Leigh Hearon


Saturday, October 1, 2016


This is a photo of two of my favorite redheads—Jolie Jeune Femme, my Spotted American Saddlebred, and Megan Rikkula, her trainer.  

Except that’s not quite correct.  The fact is, Jolie knows how to do just about everything Megan asks her to.  Most of the time, Megan’s training me.

Jolie knows her ground manners like nobody’s business.  She can back up, move her hindquarters, front quarters, sidestep, and do everything a good horse should do on the ground, just with a nod of the head or a hand direction.  And when Megan asks her to do one of these things, Jolie’s just the prettiest, politest little horse you could ever hope to fall in love with.

When I ask for the same things, Jolie’s usually pretty good, but I often have to add a soupcon of pressure.  That’s because Jolie doesn’t think I’m quite as smart as Megan and she’s not 100% sure (1) I’m serious; and (2) she has to.  She’s right about the smart part. 

And if Jolie’s in one of her particularly saucy moods and decides she’s doesn’t feel like doing what I ask, it can take a lot of courage to continue to ask her to perform.  But if I don’t, I know she’s just confirmed in her mind that she’s the leader and I just plummeted to the bottom of the herd.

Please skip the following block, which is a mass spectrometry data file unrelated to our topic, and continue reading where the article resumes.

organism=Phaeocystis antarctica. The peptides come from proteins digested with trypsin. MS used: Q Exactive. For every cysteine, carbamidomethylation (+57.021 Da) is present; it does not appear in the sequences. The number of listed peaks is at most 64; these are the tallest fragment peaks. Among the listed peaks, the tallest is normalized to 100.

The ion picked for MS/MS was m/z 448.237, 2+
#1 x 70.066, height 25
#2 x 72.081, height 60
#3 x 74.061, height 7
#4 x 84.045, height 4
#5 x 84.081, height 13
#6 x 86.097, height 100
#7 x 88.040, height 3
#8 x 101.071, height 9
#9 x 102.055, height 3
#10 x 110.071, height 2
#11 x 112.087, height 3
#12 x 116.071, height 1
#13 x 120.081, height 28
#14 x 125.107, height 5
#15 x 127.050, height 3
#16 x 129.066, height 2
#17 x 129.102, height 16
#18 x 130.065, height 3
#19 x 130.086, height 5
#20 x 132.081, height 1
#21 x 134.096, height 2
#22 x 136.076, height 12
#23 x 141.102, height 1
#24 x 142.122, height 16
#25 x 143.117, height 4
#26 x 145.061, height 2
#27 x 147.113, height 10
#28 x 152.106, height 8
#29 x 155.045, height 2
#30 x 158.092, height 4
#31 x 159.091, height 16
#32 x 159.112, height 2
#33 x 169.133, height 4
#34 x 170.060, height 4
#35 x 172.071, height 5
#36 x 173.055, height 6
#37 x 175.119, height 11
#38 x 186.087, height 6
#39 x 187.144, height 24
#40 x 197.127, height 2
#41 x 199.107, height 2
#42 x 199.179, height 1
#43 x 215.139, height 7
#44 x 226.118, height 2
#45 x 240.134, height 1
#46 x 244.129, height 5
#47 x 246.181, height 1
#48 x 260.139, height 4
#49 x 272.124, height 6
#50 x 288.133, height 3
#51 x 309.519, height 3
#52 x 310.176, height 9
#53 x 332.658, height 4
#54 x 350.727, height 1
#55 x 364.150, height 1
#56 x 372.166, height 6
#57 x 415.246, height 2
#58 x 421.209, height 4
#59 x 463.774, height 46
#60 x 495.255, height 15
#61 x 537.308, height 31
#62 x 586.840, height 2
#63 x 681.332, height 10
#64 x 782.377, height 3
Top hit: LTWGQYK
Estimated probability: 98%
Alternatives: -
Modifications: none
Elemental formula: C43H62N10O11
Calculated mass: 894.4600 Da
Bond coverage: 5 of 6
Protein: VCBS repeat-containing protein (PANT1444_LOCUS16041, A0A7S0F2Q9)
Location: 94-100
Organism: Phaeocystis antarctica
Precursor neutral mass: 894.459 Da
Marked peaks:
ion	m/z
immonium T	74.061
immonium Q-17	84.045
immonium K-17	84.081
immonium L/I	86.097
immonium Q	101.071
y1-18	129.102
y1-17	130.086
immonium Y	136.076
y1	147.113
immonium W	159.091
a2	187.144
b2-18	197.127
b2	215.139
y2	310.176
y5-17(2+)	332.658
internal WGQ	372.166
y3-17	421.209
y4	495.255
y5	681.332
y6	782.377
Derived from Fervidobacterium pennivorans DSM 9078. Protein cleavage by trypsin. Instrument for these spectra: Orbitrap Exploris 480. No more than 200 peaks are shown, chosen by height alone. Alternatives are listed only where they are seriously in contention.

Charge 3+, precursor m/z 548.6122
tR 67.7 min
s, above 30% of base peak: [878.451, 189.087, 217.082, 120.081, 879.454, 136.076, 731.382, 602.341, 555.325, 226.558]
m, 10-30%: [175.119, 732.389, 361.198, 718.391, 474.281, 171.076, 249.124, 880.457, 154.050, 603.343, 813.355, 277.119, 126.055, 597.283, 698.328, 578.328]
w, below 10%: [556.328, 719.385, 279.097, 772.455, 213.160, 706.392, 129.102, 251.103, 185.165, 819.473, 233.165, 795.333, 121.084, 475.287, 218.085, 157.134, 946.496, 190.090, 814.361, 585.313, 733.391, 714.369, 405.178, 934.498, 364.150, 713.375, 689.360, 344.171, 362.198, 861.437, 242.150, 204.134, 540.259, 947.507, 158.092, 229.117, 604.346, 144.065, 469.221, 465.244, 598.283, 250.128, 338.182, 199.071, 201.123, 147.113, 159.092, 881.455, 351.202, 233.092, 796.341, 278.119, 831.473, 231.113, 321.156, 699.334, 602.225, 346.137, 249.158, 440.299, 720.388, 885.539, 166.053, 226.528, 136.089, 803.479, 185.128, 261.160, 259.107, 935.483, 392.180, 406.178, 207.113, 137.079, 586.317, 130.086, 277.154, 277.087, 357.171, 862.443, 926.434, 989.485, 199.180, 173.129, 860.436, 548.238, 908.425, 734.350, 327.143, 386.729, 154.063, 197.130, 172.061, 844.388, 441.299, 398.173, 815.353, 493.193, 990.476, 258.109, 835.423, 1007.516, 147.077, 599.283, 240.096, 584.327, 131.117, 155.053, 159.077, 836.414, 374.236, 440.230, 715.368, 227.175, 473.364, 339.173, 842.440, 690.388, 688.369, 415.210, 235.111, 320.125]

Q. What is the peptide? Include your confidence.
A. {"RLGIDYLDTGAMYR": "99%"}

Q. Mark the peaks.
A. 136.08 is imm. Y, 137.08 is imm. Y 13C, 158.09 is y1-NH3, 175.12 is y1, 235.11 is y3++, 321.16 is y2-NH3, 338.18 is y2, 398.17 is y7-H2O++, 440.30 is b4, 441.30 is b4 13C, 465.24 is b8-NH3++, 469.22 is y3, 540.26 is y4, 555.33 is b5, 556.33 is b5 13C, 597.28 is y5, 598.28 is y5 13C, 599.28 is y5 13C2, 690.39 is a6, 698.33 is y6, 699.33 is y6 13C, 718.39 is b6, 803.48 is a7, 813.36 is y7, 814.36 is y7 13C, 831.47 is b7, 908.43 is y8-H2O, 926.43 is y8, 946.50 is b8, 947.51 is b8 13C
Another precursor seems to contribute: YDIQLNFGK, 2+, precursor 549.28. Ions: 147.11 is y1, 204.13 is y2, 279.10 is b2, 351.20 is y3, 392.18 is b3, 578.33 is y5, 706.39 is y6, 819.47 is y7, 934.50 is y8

I don’t have this trouble following through on other horses, but I do with Jolie.  I had a bad injury a few years ago with Jolie in an enclosed space, and had a lot of recovery time to think about why it happened.  I still don’t fully trust Jolie or myself in every situation.  So rekindling our trust in each other is our number one goal every time we’re together, whether it’s just to groom her, feed her evening mash, or saddle her up.

Horse trainers can give you a lot of good information on how to get your horse to do what you want, but it’s the ones who teach you how to be a kind and fair leader that really are worth your money.  As a student, you just can’t step into this role; you have to earn it. 

I wonder how many horse owners truly think about what their horse thinks about them.  It’s easy to be on their backs and concentrate on how well they’re performing for us.  But, if I’ve learned anything in the past twenty-four years as a horse owner, it’s how our horse feels about us that truly shapes the relationship.  In my book, you’re only as good a horseperson as your horse thinks you are. 

Megan continues to work on getting Jolie and me back on track.  So far, it’s been a good ride.  A few months ago, something startled Jolie in the pasture and she couldn’t find her buddies. She galloped straight toward me and came to a sliding stop inches in front my side.  She wasn’t trying to run me down.  She was catching up to her leader.

I hope it’s always this way.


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